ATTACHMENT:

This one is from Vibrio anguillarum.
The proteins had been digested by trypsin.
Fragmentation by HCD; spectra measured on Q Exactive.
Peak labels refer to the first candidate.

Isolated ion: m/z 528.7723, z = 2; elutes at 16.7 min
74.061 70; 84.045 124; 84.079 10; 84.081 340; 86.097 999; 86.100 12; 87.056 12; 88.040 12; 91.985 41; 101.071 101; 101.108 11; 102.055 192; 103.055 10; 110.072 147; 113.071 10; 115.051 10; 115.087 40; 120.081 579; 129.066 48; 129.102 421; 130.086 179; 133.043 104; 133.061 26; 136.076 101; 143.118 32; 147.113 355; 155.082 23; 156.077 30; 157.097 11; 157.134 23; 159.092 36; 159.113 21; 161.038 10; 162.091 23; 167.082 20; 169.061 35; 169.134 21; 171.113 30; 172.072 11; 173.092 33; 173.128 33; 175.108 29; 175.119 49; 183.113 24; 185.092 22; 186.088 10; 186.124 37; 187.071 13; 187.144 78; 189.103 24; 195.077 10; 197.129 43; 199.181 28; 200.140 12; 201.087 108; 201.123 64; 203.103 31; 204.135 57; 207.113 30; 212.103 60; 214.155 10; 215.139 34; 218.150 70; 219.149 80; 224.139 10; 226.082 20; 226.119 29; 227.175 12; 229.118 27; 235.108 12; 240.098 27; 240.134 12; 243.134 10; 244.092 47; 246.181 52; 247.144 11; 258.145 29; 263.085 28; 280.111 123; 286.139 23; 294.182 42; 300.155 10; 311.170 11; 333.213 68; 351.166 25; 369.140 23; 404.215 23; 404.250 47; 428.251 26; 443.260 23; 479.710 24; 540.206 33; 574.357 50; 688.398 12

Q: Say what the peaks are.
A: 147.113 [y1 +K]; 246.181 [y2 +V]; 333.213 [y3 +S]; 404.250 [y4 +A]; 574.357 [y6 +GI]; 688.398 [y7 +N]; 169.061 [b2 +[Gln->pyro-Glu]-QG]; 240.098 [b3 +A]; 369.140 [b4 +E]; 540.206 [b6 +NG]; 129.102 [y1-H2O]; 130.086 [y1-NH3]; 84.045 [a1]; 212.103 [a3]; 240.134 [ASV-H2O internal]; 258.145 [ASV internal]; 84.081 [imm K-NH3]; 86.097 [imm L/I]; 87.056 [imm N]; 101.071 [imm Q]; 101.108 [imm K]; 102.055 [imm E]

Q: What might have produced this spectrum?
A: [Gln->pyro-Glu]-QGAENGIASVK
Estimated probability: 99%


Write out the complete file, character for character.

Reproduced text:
This one is from Vibrio anguillarum.
The proteins had been digested by trypsin.
Fragmentation by HCD; spectra measured on Q Exactive.
Peak labels refer to the first candidate.

Isolated ion: m/z 528.7723, z = 2; elutes at 16.7 min
74.061 70; 84.045 124; 84.079 10; 84.081 340; 86.097 999; 86.100 12; 87.056 12; 88.040 12; 91.985 41; 101.071 101; 101.108 11; 102.055 192; 103.055 10; 110.072 147; 113.071 10; 115.051 10; 115.087 40; 120.081 579; 129.066 48; 129.102 421; 130.086 179; 133.043 104; 133.061 26; 136.076 101; 143.118 32; 147.113 355; 155.082 23; 156.077 30; 157.097 11; 157.134 23; 159.092 36; 159.113 21; 161.038 10; 162.091 23; 167.082 20; 169.061 35; 169.134 21; 171.113 30; 172.072 11; 173.092 33; 173.128 33; 175.108 29; 175.119 49; 183.113 24; 185.092 22; 186.088 10; 186.124 37; 187.071 13; 187.144 78; 189.103 24; 195.077 10; 197.129 43; 199.181 28; 200.140 12; 201.087 108; 201.123 64; 203.103 31; 204.135 57; 207.113 30; 212.103 60; 214.155 10; 215.139 34; 218.150 70; 219.149 80; 224.139 10; 226.082 20; 226.119 29; 227.175 12; 229.118 27; 235.108 12; 240.098 27; 240.134 12; 243.134 10; 244.092 47; 246.181 52; 247.144 11; 258.145 29; 263.085 28; 280.111 123; 286.139 23; 294.182 42; 300.155 10; 311.170 11; 333.213 68; 351.166 25; 369.140 23; 404.215 23; 404.250 47; 428.251 26; 443.260 23; 479.710 24; 540.206 33; 574.357 50; 688.398 12

Q: Say what the peaks are.
A: 147.113 [y1 +K]; 246.181 [y2 +V]; 333.213 [y3 +S]; 404.250 [y4 +A]; 574.357 [y6 +GI]; 688.398 [y7 +N]; 169.061 [b2 +[Gln->pyro-Glu]-QG]; 240.098 [b3 +A]; 369.140 [b4 +E]; 540.206 [b6 +NG]; 129.102 [y1-H2O]; 130.086 [y1-NH3]; 84.045 [a1]; 212.103 [a3]; 240.134 [ASV-H2O internal]; 258.145 [ASV internal]; 84.081 [imm K-NH3]; 86.097 [imm L/I]; 87.056 [imm N]; 101.071 [imm Q]; 101.108 [imm K]; 102.055 [imm E]

Q: What might have produced this spectrum?
A: [Gln->pyro-Glu]-QGAENGIASVK
Estimated probability: 99%